I’m only two weeks into this project and I have no idea how difficult it may become. I don’t know if a week will come when I’m simply dry. I don’t know how that might feel. But right now I’m up at four in the morning working on lyrics. I just had this thought that this might be what every Thursday morning might look like for me, from now until doomsday, and that thought was very comforting. It is right to up at four in the morning on a Thursday putting my pencil to my paper with my headphones on. It is right to make art because I’ve made a public contract with myself that I will. It is right to scare myself into creation. Whether or not anybody listens, this is right.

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Week 2: Made In Man’s Image/Hurtling Past the Kuiper Belt at 10 Miles Per Second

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Mount Everest - Made In Man's Image/Kuiper Belt Featured Performers:
Nick Mastors
Jesse Mitchell Lindsey
View Lyrics

Yes, God is angry
And God is on our side
And he is mighty

And in the evening
There’s a car parked in the yard
And I am waiting for the lights to flicker on
And I am waiting for the fall of Babylon

And on the broadcast
They said they all were gone
There was a madman with a spark and a trigger arm
An explanation: he had no heart left at all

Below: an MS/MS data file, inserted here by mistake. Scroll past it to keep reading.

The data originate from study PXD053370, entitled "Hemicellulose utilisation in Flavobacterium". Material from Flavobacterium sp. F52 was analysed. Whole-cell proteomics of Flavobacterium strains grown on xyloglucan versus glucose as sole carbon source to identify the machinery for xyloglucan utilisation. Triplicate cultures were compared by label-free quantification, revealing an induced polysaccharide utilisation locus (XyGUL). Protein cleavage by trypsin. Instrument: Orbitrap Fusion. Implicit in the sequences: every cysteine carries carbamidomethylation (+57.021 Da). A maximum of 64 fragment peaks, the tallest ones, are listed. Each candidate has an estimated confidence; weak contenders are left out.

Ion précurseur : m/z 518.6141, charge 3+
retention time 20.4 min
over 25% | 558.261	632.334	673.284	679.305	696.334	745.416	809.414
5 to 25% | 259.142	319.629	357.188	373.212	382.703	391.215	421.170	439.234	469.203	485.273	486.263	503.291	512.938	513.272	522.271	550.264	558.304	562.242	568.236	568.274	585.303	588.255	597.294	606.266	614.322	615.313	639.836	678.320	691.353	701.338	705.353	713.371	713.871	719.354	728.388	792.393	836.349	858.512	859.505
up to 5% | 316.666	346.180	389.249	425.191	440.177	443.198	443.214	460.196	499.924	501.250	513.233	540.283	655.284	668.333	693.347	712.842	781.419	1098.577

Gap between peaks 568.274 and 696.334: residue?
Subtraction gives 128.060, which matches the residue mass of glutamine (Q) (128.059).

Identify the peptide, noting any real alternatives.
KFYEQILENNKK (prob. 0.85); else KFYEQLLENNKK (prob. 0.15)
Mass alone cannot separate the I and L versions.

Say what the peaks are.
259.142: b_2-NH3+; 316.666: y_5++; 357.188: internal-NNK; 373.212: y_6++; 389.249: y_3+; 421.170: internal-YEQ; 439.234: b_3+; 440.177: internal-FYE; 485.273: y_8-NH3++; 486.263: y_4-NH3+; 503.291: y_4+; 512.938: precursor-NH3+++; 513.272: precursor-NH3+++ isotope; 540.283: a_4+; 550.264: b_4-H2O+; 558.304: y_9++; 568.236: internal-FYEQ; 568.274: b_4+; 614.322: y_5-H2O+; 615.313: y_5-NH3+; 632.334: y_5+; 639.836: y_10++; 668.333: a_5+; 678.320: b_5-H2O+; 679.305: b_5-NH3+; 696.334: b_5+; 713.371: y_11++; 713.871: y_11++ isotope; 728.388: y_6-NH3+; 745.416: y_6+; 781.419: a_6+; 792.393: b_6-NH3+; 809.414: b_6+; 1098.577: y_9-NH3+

Yes, God is angry
And God is on our side
And he is mighty

And in the morning
I leave at the break of dawn
And I am hoping that the papers got it wrong
And I am breathing in the car with the radio on

And it’s a pity
You know the one’s who speak for God
From the capital city, to the fort, to the new jihad
An explanation: we got no hope left for God

Yes, God is angry
And God is on our side
And he is mighty

And God is angry
Yes, God is taking sides
And she is mighty


Notes:
Mans ImageThis week we’re giving you a twofer. This is actually two songs that were written more or less simultaneously by Nick Mastors and me. Nick approached me with the second half, which is is an instrumental that he titled Hurtling Past the Kuiper Belt at 10 Miles Per Second (a beautiful description of the Voyager space craft’s journey out of our solar system) for which I provided a piano melody and drum programs. From there I wrote a song in the same key and called it Made in Man’s Image. It was initially inspired by last year’s tragic shooting at Fort Hood, Texas.  Ultimately it became an indictment of any person or institution that claims to speak for, and act on behalf of the express will of God (how could you ever know!?). It is a personal reflection on the weight of situations where lives change, or even end, based on somebody else’s interpretation of the almighty.

We sat on a recording of Made in Man’s Image for quite some time until Nick quite literally tore it a new one. He left my bass part, a guitar part or two, and my vocal, and he stripped away nearly everything else to rebuild it from the ground up. What started as very clangy and piano-heavy, became much more textural and nuanced. I have to give Nick his due credit on this song. He transformed it in a truly fundamental way. He fearlessly deconstructed it and approached it from a totally new angle. All I had to do once he returned the tracks to me was reconfigure the ending, for which I brought back some of the original piano.